Not only do the qualities called for in the assistant cross the line between market and home, results can cross a more human line as well. As the Business Week reporter, Rochelle Sharpe, describes:

Lynn Corsiglia, a human resources executive in California, remembers the disappointment in her daughter’s eyes when the girl discovered that someone had been hired to help or­ganize her birthday party. “I realized that I blew the bound­ary,” she says.10

She’d outsourced too much emotional labor.

For a new book I’m working on, I’m now interviewing some incredibly empathic and creative people paid to help families. And they all face the bewildering task of figuring out how, exactly, to feel — like a professional expert, a sur­rogate sister, or a visiting aunt? And if a sister, in the spirit of what national or religious culture? In traditional work­places, the mission statement or personnel manual or boss implicitly tell you how to feel. At home, your kin do. But in the marketized domestic realm, the answers are up for grabs.11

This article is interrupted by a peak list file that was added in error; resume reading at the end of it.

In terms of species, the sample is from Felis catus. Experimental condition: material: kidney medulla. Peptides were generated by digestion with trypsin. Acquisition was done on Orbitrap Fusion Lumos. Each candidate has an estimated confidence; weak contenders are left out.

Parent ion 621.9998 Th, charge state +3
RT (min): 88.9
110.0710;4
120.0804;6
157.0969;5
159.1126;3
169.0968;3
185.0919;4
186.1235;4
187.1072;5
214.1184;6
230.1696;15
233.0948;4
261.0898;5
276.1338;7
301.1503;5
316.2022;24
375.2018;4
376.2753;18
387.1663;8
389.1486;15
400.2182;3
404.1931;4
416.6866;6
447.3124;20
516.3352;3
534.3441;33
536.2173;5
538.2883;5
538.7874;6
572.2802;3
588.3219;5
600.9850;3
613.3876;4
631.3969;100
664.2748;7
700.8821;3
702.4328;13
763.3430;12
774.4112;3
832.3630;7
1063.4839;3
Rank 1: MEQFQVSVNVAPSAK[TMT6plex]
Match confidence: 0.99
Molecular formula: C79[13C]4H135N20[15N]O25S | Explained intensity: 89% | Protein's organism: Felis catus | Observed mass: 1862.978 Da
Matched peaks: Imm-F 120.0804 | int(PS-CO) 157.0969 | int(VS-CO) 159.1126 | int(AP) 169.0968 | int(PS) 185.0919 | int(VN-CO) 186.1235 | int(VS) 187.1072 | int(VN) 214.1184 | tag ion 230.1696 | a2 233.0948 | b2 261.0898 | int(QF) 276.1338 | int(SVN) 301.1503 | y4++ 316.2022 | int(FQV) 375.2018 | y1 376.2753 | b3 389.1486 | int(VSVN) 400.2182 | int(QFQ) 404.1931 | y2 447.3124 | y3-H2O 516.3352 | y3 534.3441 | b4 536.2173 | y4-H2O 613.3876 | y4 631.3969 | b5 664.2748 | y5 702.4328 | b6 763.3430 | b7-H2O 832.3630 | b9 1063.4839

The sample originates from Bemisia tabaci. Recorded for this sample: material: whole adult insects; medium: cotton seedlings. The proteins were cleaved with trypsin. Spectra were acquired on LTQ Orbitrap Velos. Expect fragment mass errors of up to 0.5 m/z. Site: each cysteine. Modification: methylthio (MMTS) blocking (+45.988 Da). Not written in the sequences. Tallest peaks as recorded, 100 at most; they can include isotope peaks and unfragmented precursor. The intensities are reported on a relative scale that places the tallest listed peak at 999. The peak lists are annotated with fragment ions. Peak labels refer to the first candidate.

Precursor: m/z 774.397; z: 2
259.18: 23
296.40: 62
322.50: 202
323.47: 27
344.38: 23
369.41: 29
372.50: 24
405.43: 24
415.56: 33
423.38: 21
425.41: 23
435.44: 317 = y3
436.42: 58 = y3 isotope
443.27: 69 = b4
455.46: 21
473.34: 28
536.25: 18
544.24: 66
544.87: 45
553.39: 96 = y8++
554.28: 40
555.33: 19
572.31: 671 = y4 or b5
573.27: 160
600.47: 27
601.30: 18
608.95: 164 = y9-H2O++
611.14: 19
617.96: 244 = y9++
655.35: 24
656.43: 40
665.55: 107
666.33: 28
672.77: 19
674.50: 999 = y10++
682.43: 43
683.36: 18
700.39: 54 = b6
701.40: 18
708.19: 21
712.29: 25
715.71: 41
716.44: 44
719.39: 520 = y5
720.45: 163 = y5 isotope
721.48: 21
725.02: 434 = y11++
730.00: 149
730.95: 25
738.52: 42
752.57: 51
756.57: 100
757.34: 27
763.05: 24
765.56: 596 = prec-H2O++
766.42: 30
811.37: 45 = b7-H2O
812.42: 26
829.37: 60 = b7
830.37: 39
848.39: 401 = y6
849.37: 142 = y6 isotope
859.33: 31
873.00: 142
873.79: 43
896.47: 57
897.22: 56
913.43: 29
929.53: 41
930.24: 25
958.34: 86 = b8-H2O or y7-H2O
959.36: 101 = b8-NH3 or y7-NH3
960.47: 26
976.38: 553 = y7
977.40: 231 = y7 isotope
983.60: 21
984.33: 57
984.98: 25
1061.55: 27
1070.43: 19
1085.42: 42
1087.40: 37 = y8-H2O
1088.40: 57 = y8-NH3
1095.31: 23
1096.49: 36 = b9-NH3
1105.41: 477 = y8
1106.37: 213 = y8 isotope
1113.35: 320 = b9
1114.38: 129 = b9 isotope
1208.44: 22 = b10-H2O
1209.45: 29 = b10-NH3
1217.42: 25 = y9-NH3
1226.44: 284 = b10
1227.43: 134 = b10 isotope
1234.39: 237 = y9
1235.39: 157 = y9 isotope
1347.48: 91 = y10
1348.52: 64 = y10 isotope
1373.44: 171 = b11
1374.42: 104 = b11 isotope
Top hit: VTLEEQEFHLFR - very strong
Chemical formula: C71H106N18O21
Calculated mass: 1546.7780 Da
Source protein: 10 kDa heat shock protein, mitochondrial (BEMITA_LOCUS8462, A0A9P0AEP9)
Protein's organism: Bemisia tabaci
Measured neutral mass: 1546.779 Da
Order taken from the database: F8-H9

On the fringe of this third sector of marketized domes­ticity, we find jobs which are a commercial extension not of mother but of wife. The reader may find this ad as haunting as do I. Appearing on the Internet on 6 March 2001 was the following:

(p/t) Beautiful, smart, hostess, good masseuse — $400/week. Hi there.

This is a strange job opening, and I feel silly posting it, but this is San Francisco, and I do have the need! This will be a very confidential search process.

I’m a mild-mannered millionaire businessman, intelligent, traveled, but shy, who is new to the area, and extremely inun­dated with invitations to parties, gatherings and social events. I’m looking to find as a “personal assistant,” of sorts. The job description would include, but not be limited to: